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F. Monaco and M. Andreoli


Thyroglobulins (TG) from a "hot" human thyroid nodule and from Fisher rats have been purified and the effects of progressive removal of sialic acid and galactose on the immunoreactive properties of the proteins were studied. Terminal sialic acid and galactose were released by stepwise hydrolysis with neuraminidase and beta-galactosidase.

Agalacto-TG shows a slower electrophoretic mobility than native TG, but in polyacrylamide gel electrophoresis and immunoelectrophoresis it migrates in the same position as asialo-TG.

In immunodiffusion agalacto-TG forms a spur with native TG and asialo-TG when tested against anti 19S native TG or anti-asialo-TG sera.

It is thus shown that galactose in the terminal environment of the oligosaccharide chains of thyroglobulin is essential for the structural groups involved in the antigenic properties of thyroglobulin.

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F. Monaco, S. Grimaldi, G. Scuncio and M. Andreoli


In an experimental rat thyroid tumour (Wollman line 1-1C2) thyroglobulin (TG) was isolated from soluble iodoproteins by ammonium sulphate fractionation and density gradient ultracentrifugation. The isolated TG was characterized by polyacrylamide gel electrophoresis, microimmunodiffusion, immunoelectrophoresis, analytical ultracentrifugation and by chemical determination of sialic acid and iodine content.

Tumour thyroglobulin has a sedimentation coefficient of 17.7S, which is similar to that of enzymatically desialylated thyroglobulin (18.4S) in the normal rat; tumour TG shows a slower electrophoretic mobility than native TG and similar to rat desialylated TG.

In double immunodiffusion tumour TG is shown to precipitate with an identity reaction with both native and desialylated rat TG; in immunoelectrophoresis it has a slower migration than native TG and is very close to that of enzymatically desialylated TG. Tumour TG has an iodine content of 0.02 % and a sialic content of 0.15 %. Chromatography of the 125I-labelled tumour TG revealed the presence of mono- and diiodothyrosines, a very small amount of triiodothyronine but no thyroxine.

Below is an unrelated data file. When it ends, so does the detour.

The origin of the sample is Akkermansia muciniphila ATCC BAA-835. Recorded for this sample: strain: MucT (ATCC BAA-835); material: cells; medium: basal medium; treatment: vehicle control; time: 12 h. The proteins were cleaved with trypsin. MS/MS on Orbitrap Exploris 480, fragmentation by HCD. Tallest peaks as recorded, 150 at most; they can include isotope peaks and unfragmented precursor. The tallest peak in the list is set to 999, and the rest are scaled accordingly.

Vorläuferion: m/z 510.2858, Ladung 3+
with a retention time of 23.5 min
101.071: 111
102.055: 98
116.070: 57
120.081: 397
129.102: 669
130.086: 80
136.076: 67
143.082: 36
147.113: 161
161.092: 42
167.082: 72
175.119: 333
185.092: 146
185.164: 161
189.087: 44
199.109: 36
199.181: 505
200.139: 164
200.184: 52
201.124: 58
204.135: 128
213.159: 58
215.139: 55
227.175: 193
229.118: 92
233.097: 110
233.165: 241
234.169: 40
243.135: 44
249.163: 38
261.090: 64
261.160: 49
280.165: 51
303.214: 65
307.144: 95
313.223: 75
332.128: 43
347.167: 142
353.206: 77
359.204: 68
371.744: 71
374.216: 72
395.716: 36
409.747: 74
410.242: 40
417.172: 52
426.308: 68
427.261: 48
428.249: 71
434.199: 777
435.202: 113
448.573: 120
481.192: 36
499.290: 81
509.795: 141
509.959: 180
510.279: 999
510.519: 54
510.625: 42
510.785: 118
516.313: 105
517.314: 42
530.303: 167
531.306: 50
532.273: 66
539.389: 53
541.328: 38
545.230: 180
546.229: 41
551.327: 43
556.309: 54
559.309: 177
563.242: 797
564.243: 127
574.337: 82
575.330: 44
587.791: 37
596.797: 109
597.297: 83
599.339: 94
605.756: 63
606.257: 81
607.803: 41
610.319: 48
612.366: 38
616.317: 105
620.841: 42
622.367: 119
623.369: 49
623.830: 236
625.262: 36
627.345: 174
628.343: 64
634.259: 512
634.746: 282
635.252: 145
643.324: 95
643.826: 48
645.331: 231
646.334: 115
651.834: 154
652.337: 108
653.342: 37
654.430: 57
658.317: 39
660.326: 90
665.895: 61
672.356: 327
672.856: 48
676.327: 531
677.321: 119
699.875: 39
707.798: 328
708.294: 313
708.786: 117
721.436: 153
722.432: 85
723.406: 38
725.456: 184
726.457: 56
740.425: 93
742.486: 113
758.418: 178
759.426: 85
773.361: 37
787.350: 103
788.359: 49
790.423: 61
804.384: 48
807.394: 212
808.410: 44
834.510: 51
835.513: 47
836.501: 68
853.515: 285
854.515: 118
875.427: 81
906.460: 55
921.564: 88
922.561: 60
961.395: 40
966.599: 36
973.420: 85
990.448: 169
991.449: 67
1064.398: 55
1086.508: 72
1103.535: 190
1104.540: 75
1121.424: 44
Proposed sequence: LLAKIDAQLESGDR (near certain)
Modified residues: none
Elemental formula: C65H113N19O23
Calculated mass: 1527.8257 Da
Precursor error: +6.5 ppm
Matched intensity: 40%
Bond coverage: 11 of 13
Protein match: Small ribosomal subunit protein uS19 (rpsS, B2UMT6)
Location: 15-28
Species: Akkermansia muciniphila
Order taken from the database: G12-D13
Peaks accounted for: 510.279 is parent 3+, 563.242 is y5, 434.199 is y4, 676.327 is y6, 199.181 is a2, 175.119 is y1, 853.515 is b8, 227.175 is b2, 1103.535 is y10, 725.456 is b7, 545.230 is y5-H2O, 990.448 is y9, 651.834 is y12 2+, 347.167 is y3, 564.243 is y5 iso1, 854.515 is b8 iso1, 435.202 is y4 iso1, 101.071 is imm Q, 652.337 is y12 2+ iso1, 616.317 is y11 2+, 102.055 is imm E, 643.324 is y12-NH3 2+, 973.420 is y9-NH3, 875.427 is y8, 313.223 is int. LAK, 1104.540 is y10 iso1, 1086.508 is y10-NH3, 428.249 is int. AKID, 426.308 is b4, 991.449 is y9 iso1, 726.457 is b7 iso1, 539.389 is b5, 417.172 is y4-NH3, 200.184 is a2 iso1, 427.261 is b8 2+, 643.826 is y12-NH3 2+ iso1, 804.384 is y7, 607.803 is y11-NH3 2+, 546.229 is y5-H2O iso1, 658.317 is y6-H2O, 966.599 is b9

These results suggest that tumour TG, isolated in the experimental rat thyroid tumour, previously shown not to incorporate sialic acid into thyroglobulin, has a different electrophoretic mobility from native TG but is very similar to desialylated rat TG and has a very low sialic acid and iodine content as well as a striking decrease in thyroxine.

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M Centanni, R Cesareo, O Verallo, M Brinelli, G Canettieri, N Viceconti and M Andreoli


Objective: The aim of the study was to analyse the relationship between the ocular parameters, namely intraocular pressure (IOP), and the early forms of subclinical hypothyroidism.

Design: Fifty-three subjects (9 male and 44 female) aged from 18 to 45 years (mean 32±7 years) were selected for this study. Twenty-nine met the criteria of subclinical hypothyroidism and 24 euthyroid subjects, age- and sex-matched, were used as controls.

Methods: All individuals underwent a complete ocular examination, including visual field examination and serial measurement of IOP by means of a Goldmann tonometer. A tonographic examination was also performed.

Results: The hypothyroid patients showed a substantially higher pressure in both eyes compared with control subjects (right eye=17·52±4·74 vs 13·42±1·95 mmHg, p<0.0001; left eye=17·55±3·99 vs 13·71±1·55 mmHg, p<0.0001). Indeed, the tonometric pressure exceeded 18 mmHg in 11 out of the 29 (38%) patients in the right eye and in 8 out of 29 (27%) patients in the left eye. The outflow index was normal in all subjects except in two hypothyroid patients. After two months of L-thyroxine (L-T4) replacement therapy, only one patient continued to show tonometric values above 18 mmHg and the hypothyroid patients showed a significant reduction in mean IOP in both eyes compared with pretreatment values (right eye=14·96± 1·32 mmHg. p<0.0097; left eye=15·03± 1·38 mmHg, p<0.0018). Treatment did not lead to any change in the outflow indices; however, the C value (outflow coefficient at the sclerocorneal corner) returned to normal in the two patients with increased pre-treatment tonographic values.